A group of Lawrence businesses is so concerned that state budget woes may slow down Kansas' efforts to establish a high-tech economy that it is sending formal word to the Statehouse that it will support tax increases.
The board of directors of the Lawrence Technology Assn. recently approved an official position statement it is circulating to lawmakers calling for increased taxes to fund the Kansas Technology Enterprise Corporation, the Kansas Board of Regents, and the K-12 education system.
"The thing the technology industry wants to make sure lawmakers and the public are aware of is that these infrastructure pieces we are talking about are so critical," Bennett Griffin, president of the LTA, said. "If we don't fund them properly now, it will impact us for years to come in how we will compete with every other state and every other region that wants to build the next Silicon Valley. And there is plenty of competition."
The LTA board unanimously approved the position statement and will present it to the entire association, which has a membership of about 50 businesses, at its March 28 meeting.
The group did not specifically spell out which taxes should be increased or how much they should be increased.
"We didn't get into the details because we believe that's best left to the Legislature, but we felt we had to show our support to raise revenues because we're tired of hearing legislators say no one is showing any support to increase taxes," Marc Epard, an LTA board member said.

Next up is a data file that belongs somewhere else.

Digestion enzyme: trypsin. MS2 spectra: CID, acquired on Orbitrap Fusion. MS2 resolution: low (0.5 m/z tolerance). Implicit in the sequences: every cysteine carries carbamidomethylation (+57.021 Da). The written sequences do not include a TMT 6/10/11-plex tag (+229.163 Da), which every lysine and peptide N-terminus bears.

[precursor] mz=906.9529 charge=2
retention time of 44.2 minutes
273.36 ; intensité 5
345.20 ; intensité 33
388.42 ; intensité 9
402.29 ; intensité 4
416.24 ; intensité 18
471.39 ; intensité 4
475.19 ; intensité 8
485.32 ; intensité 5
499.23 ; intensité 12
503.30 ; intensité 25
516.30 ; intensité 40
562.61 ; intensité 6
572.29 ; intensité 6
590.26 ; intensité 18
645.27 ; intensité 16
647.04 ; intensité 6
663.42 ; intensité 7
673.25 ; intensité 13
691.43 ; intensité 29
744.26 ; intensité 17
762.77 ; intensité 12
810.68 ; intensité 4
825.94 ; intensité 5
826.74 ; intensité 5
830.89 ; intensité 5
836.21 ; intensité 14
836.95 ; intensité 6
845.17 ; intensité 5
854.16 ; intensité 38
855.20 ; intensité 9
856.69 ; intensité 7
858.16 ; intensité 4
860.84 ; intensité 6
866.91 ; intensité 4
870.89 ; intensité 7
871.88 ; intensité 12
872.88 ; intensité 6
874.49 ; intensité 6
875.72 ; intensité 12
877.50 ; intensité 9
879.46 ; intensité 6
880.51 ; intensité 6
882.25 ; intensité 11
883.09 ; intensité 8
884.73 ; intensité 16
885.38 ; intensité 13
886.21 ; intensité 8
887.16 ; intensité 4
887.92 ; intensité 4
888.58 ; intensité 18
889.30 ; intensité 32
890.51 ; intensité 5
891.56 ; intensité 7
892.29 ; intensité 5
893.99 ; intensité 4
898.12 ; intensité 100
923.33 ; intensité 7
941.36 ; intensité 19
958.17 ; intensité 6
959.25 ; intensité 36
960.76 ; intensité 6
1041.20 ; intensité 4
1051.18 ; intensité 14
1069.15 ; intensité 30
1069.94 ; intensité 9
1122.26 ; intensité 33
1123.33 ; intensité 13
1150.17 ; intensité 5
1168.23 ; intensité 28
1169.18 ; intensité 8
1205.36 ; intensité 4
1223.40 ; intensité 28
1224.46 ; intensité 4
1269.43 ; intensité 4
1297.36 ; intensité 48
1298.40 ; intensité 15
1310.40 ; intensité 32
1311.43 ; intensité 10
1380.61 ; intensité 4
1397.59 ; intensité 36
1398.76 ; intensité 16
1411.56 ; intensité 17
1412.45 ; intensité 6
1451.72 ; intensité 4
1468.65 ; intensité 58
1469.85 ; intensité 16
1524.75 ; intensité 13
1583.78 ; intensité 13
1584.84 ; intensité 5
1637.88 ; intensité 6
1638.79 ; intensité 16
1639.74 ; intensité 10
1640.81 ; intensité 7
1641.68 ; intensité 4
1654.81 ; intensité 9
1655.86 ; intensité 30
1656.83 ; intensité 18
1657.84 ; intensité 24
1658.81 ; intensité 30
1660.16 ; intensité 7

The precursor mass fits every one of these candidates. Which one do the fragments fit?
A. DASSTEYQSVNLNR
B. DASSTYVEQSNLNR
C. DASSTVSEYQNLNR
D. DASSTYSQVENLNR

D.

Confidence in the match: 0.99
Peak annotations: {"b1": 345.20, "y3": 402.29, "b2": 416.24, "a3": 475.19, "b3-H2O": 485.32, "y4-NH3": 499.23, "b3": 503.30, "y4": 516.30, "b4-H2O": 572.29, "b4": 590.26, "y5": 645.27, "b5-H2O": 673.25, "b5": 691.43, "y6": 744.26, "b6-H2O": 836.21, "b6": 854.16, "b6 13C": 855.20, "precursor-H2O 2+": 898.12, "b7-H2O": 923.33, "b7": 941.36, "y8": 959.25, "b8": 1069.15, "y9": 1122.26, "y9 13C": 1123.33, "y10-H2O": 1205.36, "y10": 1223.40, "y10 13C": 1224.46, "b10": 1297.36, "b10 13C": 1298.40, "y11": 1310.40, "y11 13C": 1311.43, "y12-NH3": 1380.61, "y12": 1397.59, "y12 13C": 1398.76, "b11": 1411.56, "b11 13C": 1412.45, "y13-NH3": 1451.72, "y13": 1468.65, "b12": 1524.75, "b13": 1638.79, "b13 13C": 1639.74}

Griffin said the three areas the group is asking lawmakers to adequately fund are extremely important in developing a high-tech industry in the state. He said funding for the regents institutions is essential to provide both the future work force and research needed to fuel high-tech businesses.
Increasing funding for the state's K-12 education system is vital because the quality of the education system is a key factor in the ability of high-tech companies to attract and retain talented employees, Griffin said.
Allowing KTEC to expand its operations is important because the state-sponsored organization is the major place for start-up technology companies to turn to for both financial and technical support in the state, Griffin said.
He also said adequately funding the organization would be a significant step in reversing a troubling trend in the state.
"When it comes to creating a high-tech industry, I think Kansas has had moments of greatness interspersed with periods of absolute mediocrity," Griffin said. "KTEC is a great example of that.
"KTEC is a model across the country and Kansas established it long before other states were even thinking of such things, but we haven't funded it in a way to allow it to reach its potential. In this state, our challenge is not coming up with the vision, it is sticking it out and paying for it."
Griffin said LTA members know convincing legislators to increase taxes will not be easy, but they hope legislators will grab on to the association's message that a tax increase would be an investment in the state's future economy.
"The nice thing about this is that the tech industry has a very proven record of producing high-paying jobs and bringing new money into the state economy," Griffin said.
Hopefully, he said, that will more than offset the downside, which is the tax increase.